The program presents the skills the author needed to know when she worked in the fashion industry as a production patternmaker where she set up the work for clothing factories. Because she just happened to have a fit model's measurements, clothing, she also tried on the clothing samples to test the fit and feel. In her classes she has encouraged her students to think of themselves as the fit models for their imaginary companies, grading and sewing to fit themselves. This to the author's mind is the fastest and easiest way to teach students the skills they need not just to sew for themselves, but to understand and learn the skills if they should be planning to enter the industry.

The program is divided into four divisions:

  1. sewing/sample making
  2. grading to fit 
  3. drafting to fit
  4. copying a ready-made garment


The Introductory Sewing Course and Its Supporting Book

Sewing Techniques from the Fashion Industry

High-end design room sample-making and haute couture* sewing techniques are addressed in this 480 page book introductory sewing course that combines the two college degree fashion-sewing courses the author developed and taught. The procedures include: invisible and lapped lined faced zippers, collar-less necks, hems, patch pockets, pleating, and pull-through procedures. The book and course also surveys industrial fashion technology, includes some personal color and design, and an introduction to industrial grading.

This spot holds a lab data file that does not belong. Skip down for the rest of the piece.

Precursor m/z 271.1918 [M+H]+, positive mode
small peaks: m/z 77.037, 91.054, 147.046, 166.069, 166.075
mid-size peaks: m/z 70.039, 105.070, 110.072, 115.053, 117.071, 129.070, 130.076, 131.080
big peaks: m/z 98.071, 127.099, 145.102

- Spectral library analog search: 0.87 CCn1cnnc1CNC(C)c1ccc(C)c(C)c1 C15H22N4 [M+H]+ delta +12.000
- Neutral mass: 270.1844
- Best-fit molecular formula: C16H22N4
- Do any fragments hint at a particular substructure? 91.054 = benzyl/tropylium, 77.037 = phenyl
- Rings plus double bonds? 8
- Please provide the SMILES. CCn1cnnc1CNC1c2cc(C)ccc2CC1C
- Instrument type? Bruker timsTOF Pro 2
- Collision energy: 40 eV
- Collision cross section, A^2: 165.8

The textbook is available for sale on this website.

Students make a 60-page sample book that can also be used as a portfolio, of the extensive drafting and sewing techniques in this course and textbook. The textbook, Couture Techniques, includes three files: a CD of the sample book, all patterns used in the course so the students can print them without cutting the patterns from the textbook, and a printout of  the sample book's pages with the copy so that the students need only to mount their samples in their sample books. All pages in the textbook and on the CD's files are cross-referenced with page numbers.

* haute couture - (French) high-end sewing Some designing departments have couture departments where clothing is cut and sewn for preferred customers.


The Three Grading Courses and Their Supporting Books

First: Fitting Home Sewing Patterns/Grading to Fit


The textbook is written, but not yet ready for the are available for sale.

Students develop personal slopers (basic patterns from which style patterns are drafted) from home sewing shell patterns in Grading to Fit, the first course in this three-course series. The students then use their personal slopers to determine the grading coordinates they need to grade commercial grade-rule (home sewing) patterns to their personal fit.